What is the homeschooler’s natural habitat?

It is a common misconception that homeschoolers reside predominantly at home. They have been known to participate in almost any activity that parents have been known to engage in, though they are somewhat less likely to attend PTA meetings and parent-teacher conferences tend to be somewhat one-sided. They frequently congregate at libraries and office supply stores. When planning excursions into the wild, some homeschoolers deliberately choose to be most active during school hours when lines are shorter and exhibits less crowded. Others prefer to camouflage their activity by venturing out when most other humans are active.

What about socialization?

Many casual observers are highly concerned with the socialization of homeschooled children. Before approaching a suspected homeschooler with this question, however, it is important to be sure you understand what you mean. If you mean “social skills,” it is important to note that social conventions frown upon confronting strangers with their differences. Staring, drawing attention to them and interrogating them are generally considered rude and will lead the homeschooler to muse later on her blog about your social skills. Whether or not the homeschooled family you are observing has adequate social skills to be productive members of society can generally be noted without confrontation. Any behavior you see, however, is most assuredly also present in the public schooled population. I have noticed an increased likelihood that children will look you in the eye while talking to you and that they will answer your questions without that apathetic “Why are you still here?” look about them. This, however, is purely anecdotal.

If you mean socialization as it is most often understood by sociologists, i.e., the process whereby the social order is involuntarily (and at times coercively) imposed on us, you might be stumbling into one of the primary reasons the homeschooler you have discovered has chosen this path. This might also make more sense of the varied, sometimes sarcastic and often annoyed responses homeschoolers give to this ubiquitous question.

What about prom?

Homeschoolers have a number of social venues open to them. This may seem counter-intuitive to the outsider, but many homeschooled children actually meet each other through homeschooling. How does this happen when they don’t all go to school in the same building? Homeschoolers tend to be more intentional about their socializing and networking. They organize park days, co-ops, field trips and even dances. Many communities now have homeschool formals that act very much like a prom, though with less of the “twerking” plaguing public schools. Being homeschoolers, these, too, are subject to becoming learning opportunities. At the event I observed, the homeschooled youth were taught dance moves prior to being expected to actually dance. This resulted in near universal participation.

How should I approach a homeschooler if I see one?

Homeschoolers are passionate, but not generally dangerous. If you meet one in person, simply passing by while looking at your phone is acceptable. If you happen to make eye contact, don’t panic. A smile and a nod before returning on your way will likely be accepted in kind. If you say “hi,” they very likely will return the greeting. Curiosity is generally warmly received. The children are frequently asked math facts and state capitals by observers. Try mixing it up a bit by asking them what their favorite subject is. They’ve likely been asked if they like their teacher before, but when asked in a gently teasing tone and with a warm smile, it is also as well-received as most other small talk. Think of the length and depth of other conversations you have had with complete strangers in an elevator or in the check-out line. Use this as a model for the length and intensity of your questions. Most homeschoolers are happy to discuss their educational choices, even with strangers. That’s why so many of them blog. Still, try to keep it to one question and always maintain a polite, curious air rather than an obnoxious, judmental one.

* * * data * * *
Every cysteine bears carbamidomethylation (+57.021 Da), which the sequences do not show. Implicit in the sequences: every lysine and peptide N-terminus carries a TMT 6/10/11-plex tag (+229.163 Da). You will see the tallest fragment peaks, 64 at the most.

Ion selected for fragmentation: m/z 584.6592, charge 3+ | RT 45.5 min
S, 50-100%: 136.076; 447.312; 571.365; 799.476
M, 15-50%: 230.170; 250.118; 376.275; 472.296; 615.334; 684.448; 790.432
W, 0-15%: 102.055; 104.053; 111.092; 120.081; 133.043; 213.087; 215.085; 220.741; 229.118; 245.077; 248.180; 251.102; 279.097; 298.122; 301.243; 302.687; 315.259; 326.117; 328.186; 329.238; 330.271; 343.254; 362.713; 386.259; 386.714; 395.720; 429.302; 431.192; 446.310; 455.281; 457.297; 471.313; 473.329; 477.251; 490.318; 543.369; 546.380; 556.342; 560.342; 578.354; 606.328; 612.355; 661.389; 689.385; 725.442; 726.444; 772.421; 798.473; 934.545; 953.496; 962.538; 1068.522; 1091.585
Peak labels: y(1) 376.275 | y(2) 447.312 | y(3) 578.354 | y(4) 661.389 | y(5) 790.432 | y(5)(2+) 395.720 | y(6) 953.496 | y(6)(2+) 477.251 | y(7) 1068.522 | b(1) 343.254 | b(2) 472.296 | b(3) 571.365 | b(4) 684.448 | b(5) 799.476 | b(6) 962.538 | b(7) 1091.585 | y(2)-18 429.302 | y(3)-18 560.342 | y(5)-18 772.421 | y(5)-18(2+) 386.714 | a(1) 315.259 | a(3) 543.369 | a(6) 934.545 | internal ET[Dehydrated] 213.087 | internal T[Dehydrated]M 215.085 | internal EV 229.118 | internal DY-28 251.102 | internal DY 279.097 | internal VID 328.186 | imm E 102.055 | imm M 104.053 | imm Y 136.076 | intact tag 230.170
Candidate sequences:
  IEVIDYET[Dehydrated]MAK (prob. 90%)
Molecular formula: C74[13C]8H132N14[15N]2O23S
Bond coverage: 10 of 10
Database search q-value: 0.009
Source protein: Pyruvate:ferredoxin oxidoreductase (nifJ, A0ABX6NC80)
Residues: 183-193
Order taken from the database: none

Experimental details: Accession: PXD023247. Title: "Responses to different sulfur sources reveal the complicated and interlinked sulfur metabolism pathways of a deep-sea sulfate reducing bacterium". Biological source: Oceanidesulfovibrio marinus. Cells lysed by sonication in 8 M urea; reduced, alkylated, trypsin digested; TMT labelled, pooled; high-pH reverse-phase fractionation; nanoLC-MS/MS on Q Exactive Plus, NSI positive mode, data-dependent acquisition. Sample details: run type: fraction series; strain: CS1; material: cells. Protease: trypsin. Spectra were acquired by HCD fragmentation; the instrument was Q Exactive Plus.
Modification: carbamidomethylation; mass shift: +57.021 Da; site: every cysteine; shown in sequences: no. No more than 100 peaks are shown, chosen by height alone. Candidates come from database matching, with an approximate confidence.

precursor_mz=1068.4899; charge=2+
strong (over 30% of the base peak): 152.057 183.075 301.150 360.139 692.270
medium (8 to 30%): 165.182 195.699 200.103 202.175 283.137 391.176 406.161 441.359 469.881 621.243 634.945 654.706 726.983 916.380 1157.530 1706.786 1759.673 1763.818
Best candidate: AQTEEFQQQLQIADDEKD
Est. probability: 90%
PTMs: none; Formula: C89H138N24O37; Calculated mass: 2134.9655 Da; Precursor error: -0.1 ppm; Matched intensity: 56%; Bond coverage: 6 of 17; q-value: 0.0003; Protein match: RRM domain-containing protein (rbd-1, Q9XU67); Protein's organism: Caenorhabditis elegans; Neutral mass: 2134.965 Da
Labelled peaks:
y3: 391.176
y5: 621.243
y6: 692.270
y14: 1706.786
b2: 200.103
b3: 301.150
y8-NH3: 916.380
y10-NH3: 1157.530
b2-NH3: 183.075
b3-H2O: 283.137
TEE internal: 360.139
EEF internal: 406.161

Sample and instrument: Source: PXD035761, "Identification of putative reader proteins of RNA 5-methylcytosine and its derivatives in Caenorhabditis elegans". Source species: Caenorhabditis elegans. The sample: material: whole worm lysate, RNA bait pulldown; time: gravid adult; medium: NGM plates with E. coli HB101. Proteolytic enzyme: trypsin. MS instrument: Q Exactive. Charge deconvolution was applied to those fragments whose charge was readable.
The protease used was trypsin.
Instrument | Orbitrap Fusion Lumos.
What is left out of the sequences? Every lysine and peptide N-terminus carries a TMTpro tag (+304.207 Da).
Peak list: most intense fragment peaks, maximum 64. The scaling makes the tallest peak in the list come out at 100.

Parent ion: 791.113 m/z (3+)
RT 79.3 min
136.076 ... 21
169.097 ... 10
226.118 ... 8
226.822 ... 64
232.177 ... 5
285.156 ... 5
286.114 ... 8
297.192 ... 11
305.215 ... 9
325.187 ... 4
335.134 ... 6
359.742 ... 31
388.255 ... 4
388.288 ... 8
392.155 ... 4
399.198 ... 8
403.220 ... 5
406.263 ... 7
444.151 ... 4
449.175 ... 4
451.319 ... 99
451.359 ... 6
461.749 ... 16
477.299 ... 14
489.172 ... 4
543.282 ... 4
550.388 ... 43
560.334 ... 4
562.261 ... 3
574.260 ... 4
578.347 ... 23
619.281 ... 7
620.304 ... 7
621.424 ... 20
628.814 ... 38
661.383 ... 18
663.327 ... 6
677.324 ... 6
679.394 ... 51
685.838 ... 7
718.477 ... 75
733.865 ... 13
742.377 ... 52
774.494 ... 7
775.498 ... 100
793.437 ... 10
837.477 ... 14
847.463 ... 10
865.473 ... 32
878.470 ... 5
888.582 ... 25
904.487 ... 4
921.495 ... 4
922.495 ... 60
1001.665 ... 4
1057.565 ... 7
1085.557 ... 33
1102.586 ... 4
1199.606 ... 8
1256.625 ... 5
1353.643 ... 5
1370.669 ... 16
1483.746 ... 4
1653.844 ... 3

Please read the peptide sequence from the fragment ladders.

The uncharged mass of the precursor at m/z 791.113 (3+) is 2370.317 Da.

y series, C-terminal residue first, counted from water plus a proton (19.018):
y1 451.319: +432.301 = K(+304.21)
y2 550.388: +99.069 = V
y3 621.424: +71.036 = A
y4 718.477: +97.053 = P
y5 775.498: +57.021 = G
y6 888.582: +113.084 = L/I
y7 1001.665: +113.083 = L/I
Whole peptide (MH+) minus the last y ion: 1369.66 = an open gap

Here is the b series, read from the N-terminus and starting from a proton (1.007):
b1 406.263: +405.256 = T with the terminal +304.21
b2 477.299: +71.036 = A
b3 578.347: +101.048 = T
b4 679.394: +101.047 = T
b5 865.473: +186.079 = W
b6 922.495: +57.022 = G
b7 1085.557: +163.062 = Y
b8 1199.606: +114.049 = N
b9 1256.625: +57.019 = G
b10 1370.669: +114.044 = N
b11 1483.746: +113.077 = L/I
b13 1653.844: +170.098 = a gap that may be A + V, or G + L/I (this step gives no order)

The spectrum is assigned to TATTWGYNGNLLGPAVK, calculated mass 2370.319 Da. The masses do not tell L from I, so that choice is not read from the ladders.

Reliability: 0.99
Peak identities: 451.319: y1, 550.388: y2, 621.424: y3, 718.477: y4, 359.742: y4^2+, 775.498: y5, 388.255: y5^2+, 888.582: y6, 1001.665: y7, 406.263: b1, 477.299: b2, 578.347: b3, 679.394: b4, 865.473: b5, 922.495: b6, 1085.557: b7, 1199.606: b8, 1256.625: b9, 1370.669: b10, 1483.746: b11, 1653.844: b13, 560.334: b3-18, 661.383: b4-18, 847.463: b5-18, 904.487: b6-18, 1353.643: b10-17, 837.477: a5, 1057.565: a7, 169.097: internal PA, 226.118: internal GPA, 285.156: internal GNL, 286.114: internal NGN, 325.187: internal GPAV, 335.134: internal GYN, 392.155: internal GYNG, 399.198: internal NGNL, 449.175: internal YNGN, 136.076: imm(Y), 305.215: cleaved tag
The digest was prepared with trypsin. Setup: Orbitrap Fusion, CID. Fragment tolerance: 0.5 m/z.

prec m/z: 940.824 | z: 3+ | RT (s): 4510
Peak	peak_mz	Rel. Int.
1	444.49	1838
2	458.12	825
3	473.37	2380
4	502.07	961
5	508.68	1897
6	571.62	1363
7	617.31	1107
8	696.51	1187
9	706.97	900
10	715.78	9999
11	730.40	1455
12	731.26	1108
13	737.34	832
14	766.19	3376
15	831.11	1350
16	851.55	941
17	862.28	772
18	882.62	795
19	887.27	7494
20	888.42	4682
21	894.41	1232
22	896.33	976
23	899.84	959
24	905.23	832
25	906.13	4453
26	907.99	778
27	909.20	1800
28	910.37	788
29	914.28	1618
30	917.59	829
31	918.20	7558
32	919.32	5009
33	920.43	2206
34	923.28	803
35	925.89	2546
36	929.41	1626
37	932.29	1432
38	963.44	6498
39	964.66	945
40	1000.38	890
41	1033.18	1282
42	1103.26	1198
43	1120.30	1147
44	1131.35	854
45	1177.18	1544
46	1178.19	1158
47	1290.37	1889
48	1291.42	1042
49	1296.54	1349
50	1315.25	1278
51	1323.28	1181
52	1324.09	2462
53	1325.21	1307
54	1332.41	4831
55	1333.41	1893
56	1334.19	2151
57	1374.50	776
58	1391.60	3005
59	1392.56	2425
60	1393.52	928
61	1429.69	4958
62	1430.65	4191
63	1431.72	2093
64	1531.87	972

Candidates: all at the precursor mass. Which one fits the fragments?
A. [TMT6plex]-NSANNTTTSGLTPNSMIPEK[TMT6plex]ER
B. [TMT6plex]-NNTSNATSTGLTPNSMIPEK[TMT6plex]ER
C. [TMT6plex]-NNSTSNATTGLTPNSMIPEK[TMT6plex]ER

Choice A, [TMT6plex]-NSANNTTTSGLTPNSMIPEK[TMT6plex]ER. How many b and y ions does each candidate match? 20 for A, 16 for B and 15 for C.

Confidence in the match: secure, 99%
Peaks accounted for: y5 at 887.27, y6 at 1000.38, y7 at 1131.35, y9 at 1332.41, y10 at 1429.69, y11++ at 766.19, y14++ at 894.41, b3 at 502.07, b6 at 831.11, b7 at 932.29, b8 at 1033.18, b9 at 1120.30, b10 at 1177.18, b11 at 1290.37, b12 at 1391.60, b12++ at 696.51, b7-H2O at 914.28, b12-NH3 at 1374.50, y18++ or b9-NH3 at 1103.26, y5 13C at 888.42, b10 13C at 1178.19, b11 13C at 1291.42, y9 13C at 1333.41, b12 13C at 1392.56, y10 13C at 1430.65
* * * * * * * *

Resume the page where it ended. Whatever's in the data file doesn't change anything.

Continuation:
Keep these observations in mind and your interactions with the homeschoolers you meet will likely remain pleasant. If you have further questions, feel free to drop me a note in the comments below and I will be happy to assist you.

reasons to homeschool

I homeschool to give them just enough

Parenting is a tough job and homeschooling is like parenting on steroids. You have these llittle beings in your care that you love more than life itself. You strive to guide them, to teach them, to encourage them, to inspire them. You want to help them build strong foundations that will carry them through the storms of life. And sometimes you just need them to stop fighting over who is touching whom fifteen minutes into a four hour drive.

why I homeschool

 

I don’t have this parenting thing figured out. Not by a long shot. It seems like it should be about time. After all, my eldest ist 18, left for farrier school and is transitioning to adulthood. All I know is that it takes a lot of prayer and a whole lot of faith. Mostly, I feel like I’m parenting in the dark. When there is conflict, I still don’t always know exactly what constitutes “normal” and what is cause for concern. It’s complicated by having lost a child. Some things I see in my children I trace back to that night. And the accuser entering my thoughts is always ready to blame my own grief and years of struggling to be present at all.

But I know what I want my parenting to look like. I want it to be “just enough.” Not in a lazy, get out of the hard parts of parenting way. To me, “just enough” is harder.

I want to give them just enough freedom to fail, but enough support that getting back up is easy.

I want to push them just hard enough that they surprise themselves at what they can do, but not so much that their victories are no longer theirs.

I want to work them hard enough that they learn discipline, but provide enough unstructured free time for them to get bored and begin to daydream.

I want to answer enough of their questions for them to learn how the world works, but leave enough unanswered questions to allow them to ponder and to wonder.